Good Friday | Why did Jesus die | Pain With A Purpose - Connecting Truth to Life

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Why did Jesus die? That is a question many ask. The answer is that it was pain with a purpose. What do I mean? I wrote a Good Friday poem for Passion Week to illustrate it.

Pain with a Purpose

Our world is a mess. It was in Jesus’ day, too.

Tired of corruption, perversion, and violence,

Israel wanted a savior to make things new.

There was also hypocrisy in religion, a double standard for them and you,

until a wise man named Jesus revealed their motives through and through.

He was not proud, but strong.

He refuted their arguments when they were wrong.

The religious leaders plotted to get him to stumble, to slip, to fall,

to show that this miracle-working man wasn’t the Son of God

— he was a fraud!

But he was popular with the people,

he was compassionate and healed the blind, lame, and sick.

If you followed him long, you knew this was no trick!

Could this be the Messiah, the king that Israel had long sought,

to deliver them from Roman rule and the brutality they brought?

One day, this wonderful man, Jesus, rode into Jerusalem on the back of a colt.

The people shouted, Hosanna so loud that the earth seemed to tremble with a jolt!

Their praise shocked the religious leaders!

“Do you hear what they’re saying?

“Too loud, too bold!”

“Make them stop!”

“The Roman government will punish us,

our positions will be lost,

if we can’t control Jesus — no, that’s too high of a cost.”

A Purpose for Suffering

Jesus entered Jerusalem

but nothing happened—no battle, no war.

He simply looked around.

Jesus created no trouble, not even a disruptive sound.

This wasn’t his time, his throne to claim, his crown to wear.

He had something to do first, much suffering to bear.

His purpose set from heaven, his life he must give,

a ransom for sin’s slavery in which all people live.

Jesus tried to explain to his disciples God’s perfect plan of redemption,

but they didn’t understand; it was beyond their comprehension.

“You die? This’ll never happen!” they insisted.

Then the Lord rebuked them for the way they resisted.

“It’s God’s purpose for me; it’s His will,” Jesus said. “So, trust in the Lord and be still!”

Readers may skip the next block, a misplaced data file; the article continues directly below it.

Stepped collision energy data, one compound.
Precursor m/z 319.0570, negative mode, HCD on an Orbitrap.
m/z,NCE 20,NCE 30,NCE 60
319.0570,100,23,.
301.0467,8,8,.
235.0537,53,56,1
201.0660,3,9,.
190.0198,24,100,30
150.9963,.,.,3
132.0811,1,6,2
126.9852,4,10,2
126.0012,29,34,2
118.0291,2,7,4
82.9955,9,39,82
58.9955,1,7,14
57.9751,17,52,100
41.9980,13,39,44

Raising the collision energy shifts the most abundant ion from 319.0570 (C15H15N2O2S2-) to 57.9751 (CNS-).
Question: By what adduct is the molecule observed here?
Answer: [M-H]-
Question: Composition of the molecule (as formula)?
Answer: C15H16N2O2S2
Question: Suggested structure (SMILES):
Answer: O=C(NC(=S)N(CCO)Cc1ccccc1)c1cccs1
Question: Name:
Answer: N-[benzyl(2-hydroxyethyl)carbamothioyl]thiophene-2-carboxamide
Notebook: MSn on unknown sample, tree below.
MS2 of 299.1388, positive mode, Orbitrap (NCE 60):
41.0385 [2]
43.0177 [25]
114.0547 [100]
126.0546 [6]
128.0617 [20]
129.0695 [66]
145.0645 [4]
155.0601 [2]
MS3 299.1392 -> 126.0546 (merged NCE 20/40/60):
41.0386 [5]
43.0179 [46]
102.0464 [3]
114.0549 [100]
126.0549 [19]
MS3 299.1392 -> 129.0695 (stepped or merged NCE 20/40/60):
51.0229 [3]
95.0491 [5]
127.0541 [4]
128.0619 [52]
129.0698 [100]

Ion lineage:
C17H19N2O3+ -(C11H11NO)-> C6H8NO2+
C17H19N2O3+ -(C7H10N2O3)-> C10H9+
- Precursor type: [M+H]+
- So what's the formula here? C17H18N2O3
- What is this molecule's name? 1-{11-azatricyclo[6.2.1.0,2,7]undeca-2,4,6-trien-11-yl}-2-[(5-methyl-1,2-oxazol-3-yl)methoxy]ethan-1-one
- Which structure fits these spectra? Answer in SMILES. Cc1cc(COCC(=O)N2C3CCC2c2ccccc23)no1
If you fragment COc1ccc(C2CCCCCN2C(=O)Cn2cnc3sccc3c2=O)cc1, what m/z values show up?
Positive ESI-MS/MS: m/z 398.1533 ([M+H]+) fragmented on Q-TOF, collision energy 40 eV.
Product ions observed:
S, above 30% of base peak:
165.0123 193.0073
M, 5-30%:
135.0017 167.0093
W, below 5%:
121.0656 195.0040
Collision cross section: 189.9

A Crisis In the Garden

Jesus’ disciples sleep, but there’s none for the Lord.

Loneliness and strong tears; he must fight alone

Separated from God and his throne


Blazing Torches

A Kiss from a Betrayer

Soldiers seize

Disciples flee

Jesus stands alone

All night long they dragged him before mock trials, trying to find a criminal conviction before dawn, when he would face Pilate with the wrongs he had done.

Jesus knew before he came

 that he’d be subject to beating, humility, and shame.

Why Jesus died, the Crucifixion

For six excruciating hours

 Jesus bore our sins on the cross.

Blood dripped from his thorn-crowned head, his hands, and his feet, much loss.

 Each thrust upwards for another breath caused extreme pain to his hands and feet

and also to his thrashed backside, now like raw meat.

Again and again, this horrible scene played out

until finally, exhausted, Jesus finished it with a shout.

Yet it was God’s purpose to bruise him, to allow his Son to die.

To give many the hope of heaven where there’ll be no more tears to cry.

God’s Purpose for our Pain

The Lord’s purposes for us aren’t always easy,

We desire green grass and castles,

But sometimes there’re thorns and shackles,

or significant pain and hassles.

If we knew the path our Lord would have us take,

if it were difficult, would we stay or seek to escape?

But God’s Spirit will strengthen us if we trust him and persevere,

To live for God’s glory, and the gospel to share.

When we know God’s purpose for us, a mission he gives,

We can rejoice in the life he wants us to live.

So let’s be faithful and not seek a life of ease.

With God, we can accomplish much and have spiritual peace.

A Prayer of Thanks

Dear Father in heaven, we praise you for your Son who endured the cross and despised the shame for us, and now sits on the right hand of your throne in heaven.

Please help us keep our eyes on you and your kingdom, and meet our needs so we can courageously proclaim your message to a lost world, for this is your will.

Forgive our sin and selfishness, and help us forgive others so we can fulfill our purpose and give you glory and praise. Lead us away from the temptation to seek a life of ease and pleasure. May we forever glorify you. In the name of Jesus we pray, Amen.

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Study the whole Passion Week Bible studies in chronological order